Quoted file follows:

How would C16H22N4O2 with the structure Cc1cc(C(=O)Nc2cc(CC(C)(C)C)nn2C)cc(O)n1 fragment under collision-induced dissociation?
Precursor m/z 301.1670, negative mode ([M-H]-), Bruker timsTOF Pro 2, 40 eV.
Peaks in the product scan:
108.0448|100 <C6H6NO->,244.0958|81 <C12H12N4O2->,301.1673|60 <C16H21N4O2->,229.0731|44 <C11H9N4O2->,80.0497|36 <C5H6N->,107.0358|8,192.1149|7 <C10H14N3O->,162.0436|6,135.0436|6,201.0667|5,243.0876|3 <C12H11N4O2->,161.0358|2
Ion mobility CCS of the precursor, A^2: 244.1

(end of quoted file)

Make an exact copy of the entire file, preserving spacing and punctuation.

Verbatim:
How would C16H22N4O2 with the structure Cc1cc(C(=O)Nc2cc(CC(C)(C)C)nn2C)cc(O)n1 fragment under collision-induced dissociation?
Precursor m/z 301.1670, negative mode ([M-H]-), Bruker timsTOF Pro 2, 40 eV.
Peaks in the product scan:
108.0448|100 <C6H6NO->,244.0958|81 <C12H12N4O2->,301.1673|60 <C16H21N4O2->,229.0731|44 <C11H9N4O2->,80.0497|36 <C5H6N->,107.0358|8,192.1149|7 <C10H14N3O->,162.0436|6,135.0436|6,201.0667|5,243.0876|3 <C12H11N4O2->,161.0358|2
Ion mobility CCS of the precursor, A^2: 244.1